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Graph Theory through an example of Map Coloring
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Look at the map of an Island with 6 regions A, B, C, D, E, F Figure 1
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We want to give a unique color to each region. This can be put in mathematical terms as follows: V = {A, B, C, D, E, F}, C – a set of colors, f: V C We callfa coloring of the map. For obvious reasons, we decide to give distinct colors to two neighboring regions. Iff satisfies this condition, we call it aproper coloring.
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Now, two questions arise: What is the minimum number of colors required for a proper coloring? With a certain number of colors we have, in how many ways can a proper coloring be done? For the given map with only 6 regions it may be easy to answer these questions. We can make it easy for any map as follows.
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For the given map, represent each region by a point. If two regions are neighboring, draw a line segment joining them. In the resulting figure, we refer to the points asverticesand the line segments asedges. . . . . F D B A . . C E Figure 2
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Figure 2 represents what we call agraph in mathematics. Let us have its formal definition: V – a finite set, E – a set of pairs of elements in V G = (V, E) is called a graph. Elements of V are called vertices and those of E are called edges. If {a, b} ε E, we say the vertices a and b are adjacent. Now, the question of coloring the regions of the map becomes that of allotting a color to each vertex of the graph G. Map coloring becomes graph coloring.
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In Figure 2 the graph is G = (V, E), where V = {A, B, C, D, E, F} E = {AB, AC, BC, BD, BE, CE, DE, DF, EF}, Where AB stands for the edge {A, B}.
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Graph Coloring If G = (V, E) is a graph and C is a set of colors, then a function f: V C is called a coloring of the graph. It is a proper coloring if adjacent vertices get distinct colors. The least number of colors required for a proper coloring is called the chromatic number of the graph, denoted by (G). If is the number of colors available, the number of possible proper colorings will be a polynomial, denoted by p(G, ) – the chromatic polynomial.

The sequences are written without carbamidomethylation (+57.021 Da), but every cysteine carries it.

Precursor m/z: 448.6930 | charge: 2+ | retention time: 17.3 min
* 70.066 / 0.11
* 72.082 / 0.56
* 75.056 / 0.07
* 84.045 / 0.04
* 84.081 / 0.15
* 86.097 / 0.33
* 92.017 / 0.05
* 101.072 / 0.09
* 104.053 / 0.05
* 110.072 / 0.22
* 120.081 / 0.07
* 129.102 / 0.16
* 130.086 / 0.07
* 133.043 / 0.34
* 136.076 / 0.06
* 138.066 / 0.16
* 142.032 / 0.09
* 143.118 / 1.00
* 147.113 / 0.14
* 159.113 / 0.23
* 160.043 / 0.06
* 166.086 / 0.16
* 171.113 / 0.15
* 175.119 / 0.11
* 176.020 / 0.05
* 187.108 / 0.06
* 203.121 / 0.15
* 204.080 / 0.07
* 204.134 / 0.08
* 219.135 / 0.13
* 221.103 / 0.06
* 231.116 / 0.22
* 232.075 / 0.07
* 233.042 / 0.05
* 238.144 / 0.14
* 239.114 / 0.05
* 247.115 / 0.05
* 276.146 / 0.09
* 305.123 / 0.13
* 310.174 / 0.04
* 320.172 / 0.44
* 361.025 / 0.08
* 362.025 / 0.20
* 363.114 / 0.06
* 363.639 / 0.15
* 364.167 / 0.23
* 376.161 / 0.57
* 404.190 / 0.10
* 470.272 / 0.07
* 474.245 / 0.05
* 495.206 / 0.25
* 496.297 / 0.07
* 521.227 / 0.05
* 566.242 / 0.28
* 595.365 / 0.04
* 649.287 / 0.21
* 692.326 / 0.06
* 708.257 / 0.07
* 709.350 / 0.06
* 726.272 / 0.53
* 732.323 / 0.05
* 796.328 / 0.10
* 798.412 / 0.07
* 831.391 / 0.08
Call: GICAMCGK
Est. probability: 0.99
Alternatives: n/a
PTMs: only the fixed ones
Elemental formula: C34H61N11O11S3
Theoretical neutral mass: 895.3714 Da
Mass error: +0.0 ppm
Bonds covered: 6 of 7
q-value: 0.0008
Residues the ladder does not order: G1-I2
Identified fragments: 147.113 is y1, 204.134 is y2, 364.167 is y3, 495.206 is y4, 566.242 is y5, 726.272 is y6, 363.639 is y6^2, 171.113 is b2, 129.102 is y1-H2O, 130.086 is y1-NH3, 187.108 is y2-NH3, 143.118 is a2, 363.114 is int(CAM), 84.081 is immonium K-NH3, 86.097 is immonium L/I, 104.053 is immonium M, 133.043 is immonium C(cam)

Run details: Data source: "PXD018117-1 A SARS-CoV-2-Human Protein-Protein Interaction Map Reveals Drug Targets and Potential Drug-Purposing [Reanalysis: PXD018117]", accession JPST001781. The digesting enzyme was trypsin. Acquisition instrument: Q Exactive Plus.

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Two Special Cases: G = (V, E), E = - null graph G = (V, E), E is the set of all pairs of elements in V – complete graph. If |V| = n, the complete graph is denoted by Kn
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Examples Null Graph: G = (V, E), |V| = n, E = p(G, ) = n(G) = 1 Complete Graph: G = Kn p(G, ) = (n) = ( - 1)( - 2)…( - n + 1)(G) = n Linear Graph: G = (V, E), V = {v1, v2,…,vn}, E = {{vi, vi+1}, i = 1, 2, …, n-1}p(G, ) = ( -1)n-1(G) = 2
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Union and Intersection of graphs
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Example 1 Consider the graph G = (V, E), V = {A, B, C, D}, E = { AB, AC, AD, BC, CD} G1 = (V1, E1), V1 = {A, B, C}, E1 = {AB, AC, BC} G2 = (V2, E2), V2= {A, D, C}, E2 = {AD, AC, DC} G is the union of G1 and G2 Their intersection is H = ({A, C}, {AC}) . . D C . . A B Figure 4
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Theorem If G = (V, E) is a graph and G1, G2 are its subgraphs such that G = G1G2, G1G2 = Kn, then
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Example 2 In Example 1 G1 = K3, G2 = K3 G1G2 = K2 Therefore, Here p(G, 1) = p(G, 2) = 0. What does this mean? And p(G, 3) = 6 So, the chromatic number (G) = 3 There are 6 proper colorings possible with 3 colors.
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Example 3 Now, let us take up the initial problem of map coloring. In the corresponding graph, let V1 = {A, B, C, E}, E1 = {AB, AC, BC, BE, CE} V2 = {B,D,E,F}, E2 = {BD, BE, DE, DF, EF} G1 = (V1, E1), G2 = (V2, E2) G = G1G2, G1G2 = K2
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By Example 2, p(G1, ) = p(G2, ) = (-1)(-2)2 Also, p(K2, ) = (-1) Thus, (G) = 3, and there are 6 proper colorings possible with 3 colors. . . . . F D B A . . C E